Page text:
Hi there tout la gang,

We don't have much to say about research in practice at the Café right now

but we are talking policy and practice over here now: Literacy Enquirers.

Wednesday, April 29, 2009

tried, tested and true

from Where's Freire?, Literacies #1

Where I really saw Freire in action was in Nicaragua during the time of the Sandinista government. The materials were very rudimentary and the curriculum was clearly based on Freire. The topics were always very, very close to their own reality. They were coffee farmers. Each lesson followed the same steps:

  • observe your reality,
  • discuss your reality,
  • read about it,
  • analyse it and finally,
  • transform it.

These steps were part of every single lesson – and they always ended with transform your reality – they didn’t stop with just read or write about it – the last part of every lesson was always action. I have never seen it so clear cut.

from the Beginner's Guide to Learning Circles, Chapter 7,
The Learning Circles Project

Diane Hill, an adult educator who specializes in working with aboriginal adults says, “All learning moves through a cycle.” Aboriginal people understand that there are four stages in learning:
  • see
  • feel/relate
  • think
  • and act
All learning begins with awareness. Insights, intuitions and dreams activate the learning process and challenge the way we feel/relate, think, and act.

The next stage in the learning cycle is to examine how one feels or relates to their new awareness, their self, and others. It is about our relationships and connectedness. Here we express and articulate our feelings about self and how we relate to the total environment. The learning process can evoke a range of feelings from joy to sorrow as people work to make changes, adjust to the challenges of learning something new, or engage in examining their lived experiences. In this stage we bring new light to the factors that contribute to our experiences, making difficult situations manageable.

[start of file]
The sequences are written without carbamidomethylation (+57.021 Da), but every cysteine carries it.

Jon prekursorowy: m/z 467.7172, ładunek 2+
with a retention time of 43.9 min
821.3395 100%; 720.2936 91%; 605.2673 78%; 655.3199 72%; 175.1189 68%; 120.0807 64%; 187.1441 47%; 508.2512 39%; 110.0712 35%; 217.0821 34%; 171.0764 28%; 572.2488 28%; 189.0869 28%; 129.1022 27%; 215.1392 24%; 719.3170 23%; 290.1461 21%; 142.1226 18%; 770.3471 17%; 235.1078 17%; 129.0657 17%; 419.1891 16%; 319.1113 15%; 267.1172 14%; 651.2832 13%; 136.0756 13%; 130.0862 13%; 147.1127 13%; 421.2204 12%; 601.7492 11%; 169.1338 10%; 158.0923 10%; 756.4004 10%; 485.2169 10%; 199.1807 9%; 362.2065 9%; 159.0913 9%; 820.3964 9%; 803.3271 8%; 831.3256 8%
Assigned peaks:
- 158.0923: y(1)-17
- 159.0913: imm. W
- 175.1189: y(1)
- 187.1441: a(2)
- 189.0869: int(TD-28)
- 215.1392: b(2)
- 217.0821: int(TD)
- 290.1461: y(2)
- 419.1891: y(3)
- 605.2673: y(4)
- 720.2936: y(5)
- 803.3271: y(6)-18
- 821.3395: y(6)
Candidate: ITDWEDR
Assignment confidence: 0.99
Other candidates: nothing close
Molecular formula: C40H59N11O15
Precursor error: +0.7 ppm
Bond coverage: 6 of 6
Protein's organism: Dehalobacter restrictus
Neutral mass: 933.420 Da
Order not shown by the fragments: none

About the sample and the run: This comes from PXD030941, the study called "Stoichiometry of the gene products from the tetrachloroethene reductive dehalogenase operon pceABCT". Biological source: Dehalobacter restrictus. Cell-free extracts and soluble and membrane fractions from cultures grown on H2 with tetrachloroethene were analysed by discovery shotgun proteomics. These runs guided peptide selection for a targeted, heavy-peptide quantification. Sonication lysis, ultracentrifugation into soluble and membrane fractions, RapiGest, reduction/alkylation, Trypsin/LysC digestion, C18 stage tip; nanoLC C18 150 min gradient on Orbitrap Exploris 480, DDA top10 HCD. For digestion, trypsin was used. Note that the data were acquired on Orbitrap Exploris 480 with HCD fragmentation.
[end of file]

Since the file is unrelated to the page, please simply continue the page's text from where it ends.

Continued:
The third stage is thinking and learning how our thinking creates change in our lives. It is what we have come to know and understand about ourselves and the world through information and facts. It is also the integration of new patterns that are the result of positive life experiences. This stage exemplifies our skill, our ability to solve problems and to make informed decisions.

The final stage is the actualization of one’s learning. Knowledge, skills, and attitudes (beliefs and feelings) are internalized and used to maintain positive patterns. It is what we do and how we act (or react) in the face of the challenges that present themselves in our day to day lives.

from Our class on how we run our class,
Digital Ethnography, April 24, 2009

First off, we organize it as a research group, not a class.

The basic format is this:

  • First 3 weeks: exploration stage
  • Second 3 weeks: guided introduction to the field
  • Next 4 weeks: self-guided research
  • Due at 11th week: Research paper (followed by collaboration exercises)
  • Final (16th week): Share with world (video, website, etc.)

Monday, April 27, 2009

places to learn - coming soon?

Hey Wendell. Hey Nancy. Hey Bonnie. Hey everybody. Places to learn!!!!

In 1998, when the UK Labour party was less than a year into it's current 12 year run of electoral success, David Blunkett, then the education secretary, wrote The Learning Age green paper.

As well as securing our economic future, learning has a wider contribution. It helps make ours a civilised society, develops the spiritual side of our lives and promotes active citizenship ... It helps us fulfil our potential, and opens doors to a love of music, art and literature. That is why we value learning for its own sake as well as for the equality of opportunity it brings.

It was a great paper, but nothing happened until last month when John Denham, the secretary of state for innovation, universities and skills, issued an adult learning white paper called The Learning Revolution.

The white paper announces £20m of new money. This "transformational fund" will invest in "innovative new approaches to reach and engage new learners".